This Kat had quite set his mind against posting anything to do with the Case of the Black Macaque, which has motivated literally hundreds of readers -- who already know all about it -- to email him and numerous other Kats, severally and individually, to ask them if they saw the news and/or to inquire as to why no post had yet been published on it. Meanwhile, gallant Katfriend and distinguished academic Estelle Derclaye kindly stepped forward and offered to pen the following guest post:
was on a trip to Indonesia in 2011 and the monkey took a few shots of herself (she being a female, with a beautiful smile at that). Wikipedia argued that, since was is the monkey and not a human being who took the pictures, there was no copyright; it thus posted the pictures on the entry for the endangered macaque without asking the photographer. But, from the photographer's perspective, copyright did subsist -- for it was he who set up the camera: the monkey only pressed the button (actually, as of 8 August at 1700 pm at least, the contested photograph was still on Wikipedia's site, accompanied by an explanation about the dispute). It has been rumoured that, before releasing the photograph, the photographer made some amendments to the shot [could this be taking the photo into to wonderful world of the Red Bus case, Merpel wonders].Links to the story in the news here and here
So is there copyright in the photograph? It seems like this will be an evidential issue. If the photographer did indeed adjust the camera settings and the monkey stole the camera, then the monkey just pressed a button and is not the author, but the photographer is. But what if the settings got lost while the monkey was playing with the camera? Is there a witness (e.g. was the travel guide accompanying David Slater there at the moment the photos were taken)? If only monkeys were there, we have no (human, thus valid) witnesses ... Then can the photographer have the benefit of the doubt? Can the amendments qualify the photograph as a derivative work made by the photographer? It will depend on the type of amendments and whether they fulfil the ''author's own intellectual creation'' criterion as developed by the Court of Justice of the European Union in Case C-1245/10 Painer [noted by the IPKat here]. This guest blogger has no additional information as to the nature of these amendments (if readers do know, please share this information with the IPKat). Or, and here's yet another possibility, should there be a compromise in the guise of a compulsory non-exclusive licence against (modest) payment in view of the evidential problem?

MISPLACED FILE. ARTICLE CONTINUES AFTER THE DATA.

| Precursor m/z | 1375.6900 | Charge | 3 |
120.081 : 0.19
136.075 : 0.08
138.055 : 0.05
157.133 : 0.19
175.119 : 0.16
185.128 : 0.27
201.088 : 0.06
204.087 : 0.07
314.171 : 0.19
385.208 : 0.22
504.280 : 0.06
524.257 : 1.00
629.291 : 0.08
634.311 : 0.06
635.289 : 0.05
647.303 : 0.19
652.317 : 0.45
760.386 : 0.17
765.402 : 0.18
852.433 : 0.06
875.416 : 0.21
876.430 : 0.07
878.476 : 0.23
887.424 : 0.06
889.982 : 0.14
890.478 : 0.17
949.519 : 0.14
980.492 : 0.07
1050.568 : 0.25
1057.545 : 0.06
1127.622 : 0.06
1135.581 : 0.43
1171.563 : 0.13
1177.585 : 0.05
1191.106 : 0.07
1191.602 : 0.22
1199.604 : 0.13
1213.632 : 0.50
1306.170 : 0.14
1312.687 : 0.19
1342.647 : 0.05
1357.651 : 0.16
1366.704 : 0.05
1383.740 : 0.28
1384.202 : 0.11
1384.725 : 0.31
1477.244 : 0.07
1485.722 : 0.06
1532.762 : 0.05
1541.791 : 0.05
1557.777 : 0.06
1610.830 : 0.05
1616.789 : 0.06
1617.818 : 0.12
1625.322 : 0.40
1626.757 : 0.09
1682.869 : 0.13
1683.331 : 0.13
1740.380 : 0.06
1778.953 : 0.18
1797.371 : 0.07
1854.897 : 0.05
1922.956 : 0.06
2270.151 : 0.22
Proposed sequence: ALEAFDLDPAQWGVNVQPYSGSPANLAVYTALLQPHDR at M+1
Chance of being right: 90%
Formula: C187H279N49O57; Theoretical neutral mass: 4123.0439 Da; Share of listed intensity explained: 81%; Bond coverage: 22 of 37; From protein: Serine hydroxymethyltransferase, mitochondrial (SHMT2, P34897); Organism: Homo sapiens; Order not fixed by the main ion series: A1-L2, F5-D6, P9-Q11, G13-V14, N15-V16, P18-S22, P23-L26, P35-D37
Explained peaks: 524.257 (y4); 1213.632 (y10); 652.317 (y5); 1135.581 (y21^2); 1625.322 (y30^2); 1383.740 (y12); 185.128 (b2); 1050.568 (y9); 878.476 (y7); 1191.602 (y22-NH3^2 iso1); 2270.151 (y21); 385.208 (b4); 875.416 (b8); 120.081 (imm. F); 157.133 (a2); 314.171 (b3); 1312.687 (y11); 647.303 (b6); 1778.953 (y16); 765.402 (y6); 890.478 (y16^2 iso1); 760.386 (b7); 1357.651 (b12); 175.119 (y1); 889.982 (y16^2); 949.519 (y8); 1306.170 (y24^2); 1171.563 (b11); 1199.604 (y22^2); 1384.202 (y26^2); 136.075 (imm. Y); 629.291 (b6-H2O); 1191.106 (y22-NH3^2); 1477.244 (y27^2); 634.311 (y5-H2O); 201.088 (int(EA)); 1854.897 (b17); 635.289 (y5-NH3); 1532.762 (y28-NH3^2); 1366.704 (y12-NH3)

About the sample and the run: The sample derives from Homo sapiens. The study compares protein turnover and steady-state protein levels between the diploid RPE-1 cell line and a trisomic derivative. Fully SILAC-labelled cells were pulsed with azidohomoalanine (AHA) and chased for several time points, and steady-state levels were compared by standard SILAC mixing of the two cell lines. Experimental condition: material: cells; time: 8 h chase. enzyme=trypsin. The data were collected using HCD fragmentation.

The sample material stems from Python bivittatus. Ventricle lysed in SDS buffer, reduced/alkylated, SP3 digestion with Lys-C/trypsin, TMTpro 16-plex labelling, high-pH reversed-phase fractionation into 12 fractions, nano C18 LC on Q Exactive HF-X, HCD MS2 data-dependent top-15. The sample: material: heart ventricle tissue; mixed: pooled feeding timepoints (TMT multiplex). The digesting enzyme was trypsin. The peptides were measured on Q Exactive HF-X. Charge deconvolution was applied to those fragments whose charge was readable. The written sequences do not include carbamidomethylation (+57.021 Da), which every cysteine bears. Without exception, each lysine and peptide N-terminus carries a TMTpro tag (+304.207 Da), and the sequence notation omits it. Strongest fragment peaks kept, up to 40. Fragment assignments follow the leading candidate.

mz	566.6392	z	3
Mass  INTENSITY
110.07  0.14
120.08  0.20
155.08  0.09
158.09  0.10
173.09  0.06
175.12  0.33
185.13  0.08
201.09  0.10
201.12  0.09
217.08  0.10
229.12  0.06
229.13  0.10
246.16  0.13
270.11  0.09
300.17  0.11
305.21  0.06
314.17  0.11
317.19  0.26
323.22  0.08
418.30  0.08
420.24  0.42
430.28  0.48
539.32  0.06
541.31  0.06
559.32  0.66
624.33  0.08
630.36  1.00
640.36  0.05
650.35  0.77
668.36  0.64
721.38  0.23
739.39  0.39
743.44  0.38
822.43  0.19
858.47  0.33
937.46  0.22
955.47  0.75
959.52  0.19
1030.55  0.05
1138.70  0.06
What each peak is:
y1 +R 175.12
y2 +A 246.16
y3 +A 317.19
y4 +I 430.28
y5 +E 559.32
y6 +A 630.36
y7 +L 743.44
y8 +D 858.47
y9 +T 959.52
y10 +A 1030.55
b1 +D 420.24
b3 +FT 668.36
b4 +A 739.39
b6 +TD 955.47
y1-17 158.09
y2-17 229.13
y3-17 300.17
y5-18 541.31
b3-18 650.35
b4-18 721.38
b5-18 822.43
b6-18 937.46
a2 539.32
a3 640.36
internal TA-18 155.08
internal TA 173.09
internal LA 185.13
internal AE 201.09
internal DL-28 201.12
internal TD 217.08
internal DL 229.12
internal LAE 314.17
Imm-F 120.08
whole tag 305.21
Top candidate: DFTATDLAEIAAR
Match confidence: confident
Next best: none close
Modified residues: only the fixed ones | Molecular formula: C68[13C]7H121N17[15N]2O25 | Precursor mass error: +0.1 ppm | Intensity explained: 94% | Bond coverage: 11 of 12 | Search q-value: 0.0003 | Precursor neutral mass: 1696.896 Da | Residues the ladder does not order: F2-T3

Are paintings by cats any different, in legal
terms, from selfies taken by monkeys?
In this guest blogger's view, the photographer may have a case -- and he actually wants a court to decide the issue. So let's see if the case lands in the -- presumably -- IPEC".
Macaques on them blogosphere here, here and here
This Kat thanks Estelle for her efforts, and pauses to note that the Elephant Art Gallery offers paintings by elephants, but its copyright notice asserts that it and not the elephants own the rights. He's not sure what assertions are made in respect of artwork generated by cats, but assumes that the post-mortem period of copyright protection kicks in only after the expiration of the author's ninth life.